View Full Version : Dumb Question: What Exactly is "Extended Spring Training"?
06-15-2012, 07:58 AM
I am embarrassed to ask this, but I hear this expression all the time, and never really understood what it is. I understand what Spring Training is, but what goes on in Extended Spring Training?
I assume normal conditioning takes place, as well as working on skills and fundamentals, etc. But what about games? Are they playing intrasquad games? Are they playing against other teams holding extended spring training?
How many players are currently in extended spring training? Can I find a list of what players are in extended spring training? Are there any websites that give coverage of what is going on in extended spring training?
Sorry for the questions, but I am curious.
06-15-2012, 08:51 AM
It is basically just a season that doesn't count. There aren't exact rules, but most of the time they are playing games just like they would in the regular season. They do play against other teams.
No website covers it. I doubt you are going to find any 'rosters' for it either. I have seen notes from EST three times this year so far and that is the most I can remember, ever.
Who Dey Time
06-15-2012, 08:53 AM
Basically, it is a set up where unassigned players, rookies, and sometimes injured players are sent to the team's ST complex and they play games against the same types of players from other teams.
It typically lasts through mid-June and, afterwards, those players are either assigned to an affiliated minor league/rookie team or are sent packing.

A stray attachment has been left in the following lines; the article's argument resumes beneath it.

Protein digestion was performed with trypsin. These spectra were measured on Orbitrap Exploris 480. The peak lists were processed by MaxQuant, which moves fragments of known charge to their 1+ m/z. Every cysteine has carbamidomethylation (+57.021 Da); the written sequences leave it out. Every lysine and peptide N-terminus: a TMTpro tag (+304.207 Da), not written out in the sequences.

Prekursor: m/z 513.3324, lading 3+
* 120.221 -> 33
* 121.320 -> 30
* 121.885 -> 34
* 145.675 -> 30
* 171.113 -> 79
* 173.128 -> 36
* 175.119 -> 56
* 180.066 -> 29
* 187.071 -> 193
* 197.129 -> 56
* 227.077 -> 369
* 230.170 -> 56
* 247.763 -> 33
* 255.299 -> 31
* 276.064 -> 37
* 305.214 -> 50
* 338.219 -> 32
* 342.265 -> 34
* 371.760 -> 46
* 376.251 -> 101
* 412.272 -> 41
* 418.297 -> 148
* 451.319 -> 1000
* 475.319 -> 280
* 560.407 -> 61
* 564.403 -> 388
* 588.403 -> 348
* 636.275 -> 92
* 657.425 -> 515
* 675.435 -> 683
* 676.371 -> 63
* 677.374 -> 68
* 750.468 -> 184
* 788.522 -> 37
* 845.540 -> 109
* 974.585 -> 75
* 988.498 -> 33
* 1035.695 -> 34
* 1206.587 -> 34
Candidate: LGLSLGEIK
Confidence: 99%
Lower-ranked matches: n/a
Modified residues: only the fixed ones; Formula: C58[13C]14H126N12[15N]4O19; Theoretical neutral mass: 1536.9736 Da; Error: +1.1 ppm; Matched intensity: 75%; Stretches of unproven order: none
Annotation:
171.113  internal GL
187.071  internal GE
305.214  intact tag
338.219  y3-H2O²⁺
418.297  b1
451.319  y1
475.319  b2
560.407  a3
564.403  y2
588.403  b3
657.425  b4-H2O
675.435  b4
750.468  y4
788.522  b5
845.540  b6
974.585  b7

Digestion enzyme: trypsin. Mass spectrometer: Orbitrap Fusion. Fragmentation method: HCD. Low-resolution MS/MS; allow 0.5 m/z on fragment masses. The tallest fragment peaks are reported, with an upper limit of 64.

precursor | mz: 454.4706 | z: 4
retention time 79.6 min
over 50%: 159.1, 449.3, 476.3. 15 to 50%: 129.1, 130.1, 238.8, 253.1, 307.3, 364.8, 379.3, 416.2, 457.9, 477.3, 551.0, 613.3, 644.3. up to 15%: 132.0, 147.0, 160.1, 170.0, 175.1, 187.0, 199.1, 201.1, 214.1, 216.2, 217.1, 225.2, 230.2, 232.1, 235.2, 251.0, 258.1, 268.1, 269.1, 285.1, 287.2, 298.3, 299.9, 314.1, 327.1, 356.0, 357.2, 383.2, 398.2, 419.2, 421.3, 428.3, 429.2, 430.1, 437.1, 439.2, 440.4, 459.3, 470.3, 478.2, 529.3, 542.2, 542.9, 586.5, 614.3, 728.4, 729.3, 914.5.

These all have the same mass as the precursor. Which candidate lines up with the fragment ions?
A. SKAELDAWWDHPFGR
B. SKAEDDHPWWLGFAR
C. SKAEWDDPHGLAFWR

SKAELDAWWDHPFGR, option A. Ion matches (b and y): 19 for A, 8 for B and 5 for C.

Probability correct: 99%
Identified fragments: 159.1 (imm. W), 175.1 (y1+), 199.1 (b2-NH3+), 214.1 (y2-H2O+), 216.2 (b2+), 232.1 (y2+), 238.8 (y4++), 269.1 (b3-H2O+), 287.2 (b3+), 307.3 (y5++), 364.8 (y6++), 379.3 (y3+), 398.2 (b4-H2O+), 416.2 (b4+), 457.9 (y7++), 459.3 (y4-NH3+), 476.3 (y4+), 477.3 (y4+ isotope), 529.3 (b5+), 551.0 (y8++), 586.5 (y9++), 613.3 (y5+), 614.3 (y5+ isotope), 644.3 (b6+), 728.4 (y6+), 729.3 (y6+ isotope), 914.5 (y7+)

06-15-2012, 09:07 AM
To piggy back Doug's answer…
It consists of the players that are not game ready for full season ball yet. It can consist of injured MiL or MLB players, but mostly a lot of Dominican’s, Venezuelan’s, and last year’s high school and JUCO draft class.
It is pretty much all about workouts and games. The workouts are just what you would imagine, basic fundamentals. So many of these kids are so raw that being in the right place for cut-offs is hard, or OF’ers one hopping catchers on plays at the plate, and a lot of PFP (pitchers fielding practice). Pitchers are learning to build up arm strength, and hitters are practicing fundamentals.
The games aren’t reported much for a few reasons. One, the rules are extremely lax. If your starting pitcher goes out and walks the first four batters on 20 pitches, the manager usually “rolls” the inning. Which means the inning is over once they hit their pitch count and don’t want to make a sub. I’d say at least one inning gets rolled a game. This means the score is meaningless. You never see big innings in Ext. spring because of this.
Big league hitters will come down and bat every inning in games. I was at a game when A-Rod was rehabbing and he led off every inning. Another game had Jose Tabata rehabbing his hamstring and he wouldn’t run after hitting the ball. He drilled a liner off the wall in one AB, and just walked off the field because he was just getting his timing down.
In FL, you only play teams in your division. So take the Phillies (Clearwater), they only play the Pirates (Bradenton), Blue Jays (Dunedin), Braves (Orlando), Yankees (Tampa). This was the same for the GCL division. You get to know those guys really well.
You also learn how to apply sun screen and visit a dermatologist yearly.
That’s all I got for now.
06-15-2012, 11:17 AM
Thanks for all your answers. I never knew either exactly what extended spring training was all about.
06-15-2012, 01:49 PM
Yes, thanks! I only wish there were some coverage of it somewhere - just to see how certain players are doing.
vBulletin® v3.8.7, Copyright ©2000-2013, vBulletin Solutions, Inc.